BRADENTON — The reputed confession of a man accused of killing his mother and grandfather in 2005 will not be heard by jurors should the case go to trial.
The Second District Court of Appeal has upheld a Manatee judge’s ruling that Bradenton police detectives violated Clifford Davis’ rights by questioning him before and after reading him his right to remain silent.
“It doesn’t surprise me,” said Stetson University College of Law Professor Robert Batey, who has reviewed Circuit Judge Janette Dunnigan’s initial ruling throwing out Davis’ statements.
Davis in December 2005 admitted to killing his mother, Stephanie Ann Davis, in the Wares Creek apartment where they lived. He told police he went to the mall to shop after killing his mother and having sex with her dead body, according to court documents. Davis then got a ride home from his grandfather, Joel C. Hill, and when the pair walked into the apartment, Davis attacked his grandfather with a knife, used duct tape to bind his ankles, then stood on his neck until he died, according to reports.
Prosecutors have charged Davis with two counts of first-degree murder, sexual abuse of a dead body and robbery. If Davis is convicted, prosecutors have said they will seek the death penalty.
After police found the bodies, Bradenton detectives William Knight and Greg Price found Davis at a friend’s apartment. Knight searched him and began asking Davis questions after he asked for an attorney.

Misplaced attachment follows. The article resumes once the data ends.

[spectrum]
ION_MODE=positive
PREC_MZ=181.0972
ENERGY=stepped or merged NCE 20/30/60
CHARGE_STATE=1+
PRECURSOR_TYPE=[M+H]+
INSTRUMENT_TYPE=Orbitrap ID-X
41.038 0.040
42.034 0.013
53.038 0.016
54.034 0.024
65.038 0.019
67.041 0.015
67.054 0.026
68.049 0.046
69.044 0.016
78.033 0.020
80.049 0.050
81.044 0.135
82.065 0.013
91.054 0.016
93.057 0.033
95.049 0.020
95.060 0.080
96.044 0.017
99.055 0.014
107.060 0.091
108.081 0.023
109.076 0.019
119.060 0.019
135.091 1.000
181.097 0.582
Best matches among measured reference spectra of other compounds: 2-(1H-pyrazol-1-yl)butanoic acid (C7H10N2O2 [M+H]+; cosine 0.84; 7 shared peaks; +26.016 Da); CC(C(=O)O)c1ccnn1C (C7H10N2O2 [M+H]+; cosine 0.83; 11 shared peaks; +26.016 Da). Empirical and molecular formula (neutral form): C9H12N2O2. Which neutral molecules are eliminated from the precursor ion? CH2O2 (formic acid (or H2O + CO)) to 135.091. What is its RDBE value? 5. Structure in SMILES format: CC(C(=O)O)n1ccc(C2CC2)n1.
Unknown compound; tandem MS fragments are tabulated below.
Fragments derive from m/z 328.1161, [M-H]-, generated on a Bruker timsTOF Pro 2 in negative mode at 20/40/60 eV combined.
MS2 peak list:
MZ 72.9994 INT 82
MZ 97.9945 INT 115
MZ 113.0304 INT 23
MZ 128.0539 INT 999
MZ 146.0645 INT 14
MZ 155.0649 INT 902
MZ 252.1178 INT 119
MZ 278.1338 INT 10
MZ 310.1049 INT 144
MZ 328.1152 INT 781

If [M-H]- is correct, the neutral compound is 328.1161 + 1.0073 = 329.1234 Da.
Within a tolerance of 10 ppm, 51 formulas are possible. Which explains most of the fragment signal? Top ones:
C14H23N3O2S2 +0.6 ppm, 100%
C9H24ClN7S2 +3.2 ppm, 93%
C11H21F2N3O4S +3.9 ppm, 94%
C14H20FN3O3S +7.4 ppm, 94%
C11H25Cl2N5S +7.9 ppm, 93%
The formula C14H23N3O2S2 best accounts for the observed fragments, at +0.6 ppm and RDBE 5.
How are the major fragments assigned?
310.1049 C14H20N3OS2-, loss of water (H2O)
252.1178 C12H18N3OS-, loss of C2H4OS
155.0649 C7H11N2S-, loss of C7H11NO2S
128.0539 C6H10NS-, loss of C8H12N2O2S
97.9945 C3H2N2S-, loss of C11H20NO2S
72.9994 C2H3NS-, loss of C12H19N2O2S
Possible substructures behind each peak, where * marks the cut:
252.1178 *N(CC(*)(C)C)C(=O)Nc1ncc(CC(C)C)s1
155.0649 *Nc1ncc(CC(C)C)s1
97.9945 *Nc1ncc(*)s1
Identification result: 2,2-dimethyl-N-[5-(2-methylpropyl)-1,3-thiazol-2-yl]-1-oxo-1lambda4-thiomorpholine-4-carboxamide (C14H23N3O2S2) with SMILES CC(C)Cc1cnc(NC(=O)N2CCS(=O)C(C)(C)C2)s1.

Bradenton Police Chief Michael Radzilowski declined comment Thursday.
“Why would you need an attorney?” Knight asked, according to court documents.
Davis said because “he had done some bad things.”
Batey said at that point Knight violated Davis’ rights and should have allowed him an attorney. For hours, the questioning went on at the police station, wearing Davis down and leading to his confession, Dunnigan ruled.
When Dunnigan threw out the confession, the prosecutor in the case, Assistant State Attorney Art Brown, appealed the ruling, which this month the higher court upheld. Brown declined comment.
The appeals court will now issue a mandate for the circuit court to resume proceedings on the case, according to Davis’ attorney, Carolyn Schlemmer. She declined to comment on the ruling.
Schlemmer said her next step will be to ask the court for a change of venue due to intense media coverage on the case.
Batey said due to the ruling by the Court of Appeal, Schlemmer will look at other evidence in the case that the police obtained based on information they got from Davis’ confession. Police collected DNA evidence from the apartment, but it is unknown what other evidence prosecutors may have.
“The defense will no doubt be scrutinizing every piece of evidence to see if any is the fruit from the poisonous tree, so to speak,” Batey said.
Batey said the state losing the confession is a blow, but that prosecutors will proceed if there is other evidence. Batey said it was routine for the prosecution to appeal Dunnigan’s ruling since Davis is being held in jail without bond.
“A confession is an extremely important piece of evidence, but you can’t read too much into the fact the state appealed as a way to gauge whether they have enough to move forward without it,” said Batey. “In most cases, especially if the defendant is in jail, the state will file an appeal because they have time on their side.”